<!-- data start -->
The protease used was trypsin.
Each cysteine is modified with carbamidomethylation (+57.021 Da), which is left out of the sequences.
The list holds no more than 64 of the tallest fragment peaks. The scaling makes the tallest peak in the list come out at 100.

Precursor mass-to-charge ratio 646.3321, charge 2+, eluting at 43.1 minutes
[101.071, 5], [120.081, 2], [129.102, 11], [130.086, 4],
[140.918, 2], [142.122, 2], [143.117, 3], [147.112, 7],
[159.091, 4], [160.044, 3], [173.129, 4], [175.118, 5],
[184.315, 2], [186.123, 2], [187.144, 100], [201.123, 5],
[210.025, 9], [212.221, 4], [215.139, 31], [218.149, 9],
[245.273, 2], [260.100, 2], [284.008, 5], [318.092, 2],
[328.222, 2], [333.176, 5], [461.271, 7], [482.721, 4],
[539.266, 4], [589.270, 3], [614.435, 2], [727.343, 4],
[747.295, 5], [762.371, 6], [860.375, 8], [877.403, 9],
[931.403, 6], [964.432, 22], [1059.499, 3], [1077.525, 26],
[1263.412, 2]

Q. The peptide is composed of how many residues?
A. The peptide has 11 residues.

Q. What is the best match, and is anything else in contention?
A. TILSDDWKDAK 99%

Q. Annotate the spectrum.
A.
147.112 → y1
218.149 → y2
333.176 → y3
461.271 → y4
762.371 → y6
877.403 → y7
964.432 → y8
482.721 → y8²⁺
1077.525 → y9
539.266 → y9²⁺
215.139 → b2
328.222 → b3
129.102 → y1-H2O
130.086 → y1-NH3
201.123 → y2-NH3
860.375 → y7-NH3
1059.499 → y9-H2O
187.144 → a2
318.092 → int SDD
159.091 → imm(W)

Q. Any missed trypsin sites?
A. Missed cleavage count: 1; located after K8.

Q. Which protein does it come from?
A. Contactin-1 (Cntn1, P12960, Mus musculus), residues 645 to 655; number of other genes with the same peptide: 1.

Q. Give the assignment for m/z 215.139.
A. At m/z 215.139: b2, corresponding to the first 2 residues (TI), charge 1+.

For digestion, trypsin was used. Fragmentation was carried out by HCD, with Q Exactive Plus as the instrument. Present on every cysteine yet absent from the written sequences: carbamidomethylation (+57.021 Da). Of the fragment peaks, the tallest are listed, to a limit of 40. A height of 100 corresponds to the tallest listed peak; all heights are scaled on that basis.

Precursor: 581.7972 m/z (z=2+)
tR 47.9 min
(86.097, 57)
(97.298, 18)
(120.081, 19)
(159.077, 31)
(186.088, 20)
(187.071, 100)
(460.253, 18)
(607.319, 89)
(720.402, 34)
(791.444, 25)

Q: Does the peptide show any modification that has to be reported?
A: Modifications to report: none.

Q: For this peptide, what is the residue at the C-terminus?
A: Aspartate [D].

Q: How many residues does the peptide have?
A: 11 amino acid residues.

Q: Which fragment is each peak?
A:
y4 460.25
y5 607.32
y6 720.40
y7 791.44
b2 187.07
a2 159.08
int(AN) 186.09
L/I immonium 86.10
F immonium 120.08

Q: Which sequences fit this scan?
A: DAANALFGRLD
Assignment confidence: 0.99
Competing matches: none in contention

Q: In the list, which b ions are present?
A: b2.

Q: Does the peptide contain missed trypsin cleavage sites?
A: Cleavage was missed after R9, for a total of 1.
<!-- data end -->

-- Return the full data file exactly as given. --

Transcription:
The protease used was trypsin.
Each cysteine is modified with carbamidomethylation (+57.021 Da), which is left out of the sequences.
The list holds no more than 64 of the tallest fragment peaks. The scaling makes the tallest peak in the list come out at 100.

Precursor mass-to-charge ratio 646.3321, charge 2+, eluting at 43.1 minutes
[101.071, 5], [120.081, 2], [129.102, 11], [130.086, 4],
[140.918, 2], [142.122, 2], [143.117, 3], [147.112, 7],
[159.091, 4], [160.044, 3], [173.129, 4], [175.118, 5],
[184.315, 2], [186.123, 2], [187.144, 100], [201.123, 5],
[210.025, 9], [212.221, 4], [215.139, 31], [218.149, 9],
[245.273, 2], [260.100, 2], [284.008, 5], [318.092, 2],
[328.222, 2], [333.176, 5], [461.271, 7], [482.721, 4],
[539.266, 4], [589.270, 3], [614.435, 2], [727.343, 4],
[747.295, 5], [762.371, 6], [860.375, 8], [877.403, 9],
[931.403, 6], [964.432, 22], [1059.499, 3], [1077.525, 26],
[1263.412, 2]

Q. The peptide is composed of how many residues?
A. The peptide has 11 residues.

Q. What is the best match, and is anything else in contention?
A. TILSDDWKDAK 99%

Q. Annotate the spectrum.
A.
147.112 → y1
218.149 → y2
333.176 → y3
461.271 → y4
762.371 → y6
877.403 → y7
964.432 → y8
482.721 → y8²⁺
1077.525 → y9
539.266 → y9²⁺
215.139 → b2
328.222 → b3
129.102 → y1-H2O
130.086 → y1-NH3
201.123 → y2-NH3
860.375 → y7-NH3
1059.499 → y9-H2O
187.144 → a2
318.092 → int SDD
159.091 → imm(W)

Q. Any missed trypsin sites?
A. Missed cleavage count: 1; located after K8.

Q. Which protein does it come from?
A. Contactin-1 (Cntn1, P12960, Mus musculus), residues 645 to 655; number of other genes with the same peptide: 1.

Q. Give the assignment for m/z 215.139.
A. At m/z 215.139: b2, corresponding to the first 2 residues (TI), charge 1+.

For digestion, trypsin was used. Fragmentation was carried out by HCD, with Q Exactive Plus as the instrument. Present on every cysteine yet absent from the written sequences: carbamidomethylation (+57.021 Da). Of the fragment peaks, the tallest are listed, to a limit of 40. A height of 100 corresponds to the tallest listed peak; all heights are scaled on that basis.

Precursor: 581.7972 m/z (z=2+)
tR 47.9 min
(86.097, 57)
(97.298, 18)
(120.081, 19)
(159.077, 31)
(186.088, 20)
(187.071, 100)
(460.253, 18)
(607.319, 89)
(720.402, 34)
(791.444, 25)

Q: Does the peptide show any modification that has to be reported?
A: Modifications to report: none.

Q: For this peptide, what is the residue at the C-terminus?
A: Aspartate [D].

Q: How many residues does the peptide have?
A: 11 amino acid residues.

Q: Which fragment is each peak?
A:
y4 460.25
y5 607.32
y6 720.40
y7 791.44
b2 187.07
a2 159.08
int(AN) 186.09
L/I immonium 86.10
F immonium 120.08

Q: Which sequences fit this scan?
A: DAANALFGRLD
Assignment confidence: 0.99
Competing matches: none in contention

Q: In the list, which b ions are present?
A: b2.

Q: Does the peptide contain missed trypsin cleavage sites?
A: Cleavage was missed after R9, for a total of 1.